According to medical journals, world- renowned pediatricians and, better yet, BabyCenter.com, excessive drooling is the number one sign that it's time to start introducing solid foods into her diet. Now I know what you're thinking because I was thinking it too: Finally, we can get a sack of White Castles and those last two won't go to waste! But apparently when the doctor says "solids" he actually means "mushy- rice- cereal- that- isn't- solid- at- all- and- looks- more- like- watered- down- eggnog."
Sorry, Ella. We're just as disappointed as you are.
While on the surface this task looks like fun, it's not. Feeding your child solid food for the first time is much like riding a Slip 'N Slide: It seems like a good idea as you make that long run down the yard, but the minute liquid hits your face you know that you've made a giant mistake.
So on Saturday night, we made a dinner date with Ella. We set up her Bumbo chair and plopped her on the table. Several veterans of the parenting field informed us that the first couple of tries are messy, so we prepared ourselves. We wrapped the largest bib we owned around Ella's neck, laid a giant burp cloth over her lap and hung painter's tarps on the walls and over the floor. My wife braved the situation with nothing but her usual weekend wear. I, on the other hand, made sure to put on gloves, goggles and a poncho for good measure.
Brittany took the first stab at feeding her. She dipped the tiny spoon in the tiny bowl, waved it in front of Ella's face and explained what she was going to do: "Ella, this is big girl food. I'm going to place the spoon above your tongue and let you eat." To which Ella replied, "(confused look on my face)." Then Brittany placed the spoon on our babe's tongue and, without hesitation, Ella licked the spoon clean. There was no mess. No anything. It was as if she'd been eating solids her entire (though short) life.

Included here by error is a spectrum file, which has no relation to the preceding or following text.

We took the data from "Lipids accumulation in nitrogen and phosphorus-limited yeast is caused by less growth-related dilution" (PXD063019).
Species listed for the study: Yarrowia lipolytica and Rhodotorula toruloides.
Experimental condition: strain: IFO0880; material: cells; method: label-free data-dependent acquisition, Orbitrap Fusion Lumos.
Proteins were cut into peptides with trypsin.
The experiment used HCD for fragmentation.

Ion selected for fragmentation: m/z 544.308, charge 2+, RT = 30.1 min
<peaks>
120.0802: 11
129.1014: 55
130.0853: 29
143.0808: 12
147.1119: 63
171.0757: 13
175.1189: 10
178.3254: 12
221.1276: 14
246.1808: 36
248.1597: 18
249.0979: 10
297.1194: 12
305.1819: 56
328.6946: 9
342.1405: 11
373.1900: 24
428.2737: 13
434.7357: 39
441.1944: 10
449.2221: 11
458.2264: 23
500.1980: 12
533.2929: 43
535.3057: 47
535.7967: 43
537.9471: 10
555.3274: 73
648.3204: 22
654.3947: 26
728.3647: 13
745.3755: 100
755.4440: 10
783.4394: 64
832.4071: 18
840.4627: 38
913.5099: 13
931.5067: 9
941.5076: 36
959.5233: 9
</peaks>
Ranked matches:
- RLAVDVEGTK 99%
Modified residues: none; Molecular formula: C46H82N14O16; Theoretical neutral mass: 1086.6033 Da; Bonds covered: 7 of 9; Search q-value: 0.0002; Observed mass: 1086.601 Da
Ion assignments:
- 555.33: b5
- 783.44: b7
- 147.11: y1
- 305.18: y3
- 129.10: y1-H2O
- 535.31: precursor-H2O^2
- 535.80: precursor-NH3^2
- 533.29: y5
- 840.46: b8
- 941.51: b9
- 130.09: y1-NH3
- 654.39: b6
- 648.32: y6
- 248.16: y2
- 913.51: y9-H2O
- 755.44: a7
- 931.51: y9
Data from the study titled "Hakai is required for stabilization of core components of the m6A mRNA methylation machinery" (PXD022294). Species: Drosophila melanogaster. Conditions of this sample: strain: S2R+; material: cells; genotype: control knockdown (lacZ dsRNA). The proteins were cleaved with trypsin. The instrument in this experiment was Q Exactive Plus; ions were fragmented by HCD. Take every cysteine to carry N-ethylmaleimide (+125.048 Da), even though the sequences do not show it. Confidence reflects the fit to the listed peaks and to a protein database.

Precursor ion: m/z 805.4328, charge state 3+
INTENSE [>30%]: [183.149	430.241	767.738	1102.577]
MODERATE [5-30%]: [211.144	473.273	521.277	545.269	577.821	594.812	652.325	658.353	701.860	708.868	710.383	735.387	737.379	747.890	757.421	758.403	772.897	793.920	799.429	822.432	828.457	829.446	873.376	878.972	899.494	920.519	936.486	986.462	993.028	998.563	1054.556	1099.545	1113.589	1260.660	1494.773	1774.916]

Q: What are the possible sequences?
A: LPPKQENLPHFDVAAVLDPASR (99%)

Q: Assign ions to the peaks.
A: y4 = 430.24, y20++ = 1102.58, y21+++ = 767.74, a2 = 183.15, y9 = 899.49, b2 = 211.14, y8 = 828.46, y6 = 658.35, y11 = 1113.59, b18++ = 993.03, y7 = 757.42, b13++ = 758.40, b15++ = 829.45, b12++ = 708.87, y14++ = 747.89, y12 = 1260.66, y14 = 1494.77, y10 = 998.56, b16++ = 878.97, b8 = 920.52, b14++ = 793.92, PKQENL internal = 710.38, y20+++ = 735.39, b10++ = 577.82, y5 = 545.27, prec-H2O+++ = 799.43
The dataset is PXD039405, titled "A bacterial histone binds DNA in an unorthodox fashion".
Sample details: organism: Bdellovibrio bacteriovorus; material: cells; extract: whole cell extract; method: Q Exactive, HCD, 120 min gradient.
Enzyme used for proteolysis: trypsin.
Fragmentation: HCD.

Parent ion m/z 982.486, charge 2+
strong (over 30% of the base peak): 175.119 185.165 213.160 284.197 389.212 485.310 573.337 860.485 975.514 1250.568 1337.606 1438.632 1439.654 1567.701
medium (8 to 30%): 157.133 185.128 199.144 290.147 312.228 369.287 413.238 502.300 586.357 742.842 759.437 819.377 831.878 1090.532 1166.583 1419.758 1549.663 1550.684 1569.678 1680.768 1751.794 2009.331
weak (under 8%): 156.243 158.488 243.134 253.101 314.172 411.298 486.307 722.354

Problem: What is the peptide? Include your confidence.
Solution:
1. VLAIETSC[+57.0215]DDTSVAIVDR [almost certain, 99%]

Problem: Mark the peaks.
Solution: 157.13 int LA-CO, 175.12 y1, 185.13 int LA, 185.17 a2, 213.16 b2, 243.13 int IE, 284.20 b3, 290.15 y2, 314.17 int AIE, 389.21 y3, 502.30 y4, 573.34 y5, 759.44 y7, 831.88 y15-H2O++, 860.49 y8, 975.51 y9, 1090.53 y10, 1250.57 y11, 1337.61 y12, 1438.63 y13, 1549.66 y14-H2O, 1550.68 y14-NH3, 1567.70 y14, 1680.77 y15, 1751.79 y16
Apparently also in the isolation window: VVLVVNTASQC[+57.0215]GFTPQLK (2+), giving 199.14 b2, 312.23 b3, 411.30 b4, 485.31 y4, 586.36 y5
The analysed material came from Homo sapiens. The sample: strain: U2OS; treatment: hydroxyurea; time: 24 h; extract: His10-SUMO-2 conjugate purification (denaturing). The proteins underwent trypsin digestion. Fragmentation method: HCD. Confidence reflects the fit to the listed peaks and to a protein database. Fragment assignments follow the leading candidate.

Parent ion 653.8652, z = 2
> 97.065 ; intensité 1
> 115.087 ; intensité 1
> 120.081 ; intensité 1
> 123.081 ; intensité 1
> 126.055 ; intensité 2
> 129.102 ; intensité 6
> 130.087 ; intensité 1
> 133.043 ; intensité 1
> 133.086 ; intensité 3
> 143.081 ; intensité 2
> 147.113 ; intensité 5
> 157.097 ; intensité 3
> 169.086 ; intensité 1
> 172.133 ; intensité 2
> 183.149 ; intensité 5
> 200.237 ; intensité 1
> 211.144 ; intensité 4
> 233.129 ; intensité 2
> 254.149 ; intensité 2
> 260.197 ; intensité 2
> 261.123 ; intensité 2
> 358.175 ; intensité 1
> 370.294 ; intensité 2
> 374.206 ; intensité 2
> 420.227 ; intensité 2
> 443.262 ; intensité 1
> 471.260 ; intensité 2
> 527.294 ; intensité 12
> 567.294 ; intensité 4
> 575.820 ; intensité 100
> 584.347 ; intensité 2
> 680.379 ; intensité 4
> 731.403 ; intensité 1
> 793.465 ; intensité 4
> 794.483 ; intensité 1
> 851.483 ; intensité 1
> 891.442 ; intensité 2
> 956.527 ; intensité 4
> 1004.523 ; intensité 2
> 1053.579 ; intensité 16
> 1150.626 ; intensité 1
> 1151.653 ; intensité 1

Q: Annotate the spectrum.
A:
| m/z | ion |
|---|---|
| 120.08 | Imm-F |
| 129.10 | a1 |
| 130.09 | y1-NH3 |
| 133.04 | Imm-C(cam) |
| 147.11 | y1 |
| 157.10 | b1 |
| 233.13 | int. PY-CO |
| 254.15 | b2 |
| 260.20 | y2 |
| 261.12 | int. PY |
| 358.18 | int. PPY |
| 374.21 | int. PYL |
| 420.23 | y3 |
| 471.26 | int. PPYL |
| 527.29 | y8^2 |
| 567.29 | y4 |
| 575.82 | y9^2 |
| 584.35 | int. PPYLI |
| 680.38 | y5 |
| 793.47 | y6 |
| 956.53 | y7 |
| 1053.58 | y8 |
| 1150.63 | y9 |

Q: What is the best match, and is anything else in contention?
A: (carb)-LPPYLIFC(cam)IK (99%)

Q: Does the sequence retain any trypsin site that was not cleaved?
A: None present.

Ecstatic about this turn of events, I took off my goggles and gloves. For the next five minutes I watched as Ella pleasantly took down the rice cereal. It was a tender moment for our family to share. I couldn't have been any prouder of my little angel.
About halfway through the bowl, my wife turned to me and asked if I'd like to give it a try. Me? I practically shed a tear. It was like bouncing around rookie ball for years and then suddenly getting called up to The Show. I promised myself I wouldn't let her down.
I took the bowl and buried the spoon in it, pulling out a small portion of food. I smiled at Ella. She smiled at me. And with one gentle swoop, I put the spoon in her mouth. For a special moment like this, there's only one word that can capture its sentimentality:
Instead of eating it down like before, she blew bubbles in it, spitting all over her face and mine. I learned quickly that this wasn't mere coincidence. It was actually a cleverly designed deceptive move on her part so I'd let down my guard. As I wiped my face with my sleeve, she grabbed the spoon and flung what was left at her mom. With her free hand, she grabbed the bowl and poured it all over the table.
I'd like to say I was mad. I'd even like to say I was surprised. But I was neither. As I finished wiping off my face, I immediately saw my little girl give the biggest smile she's ever made. She was proud of what she did—not because she made a mess but because in her eyes she was helping. I turned to my wife who was also smiling. I couldn't help but follow suit.
So the three of us sat there, one happy, rice-covered family. I only hope that everyone can be so lucky.
The Life of Dad is updated most Fridays (barring the call of family duties). Thanks for stopping by and following my attempts to be a good dad, husband and co-ed softball player. I hope you visit again. -- Brian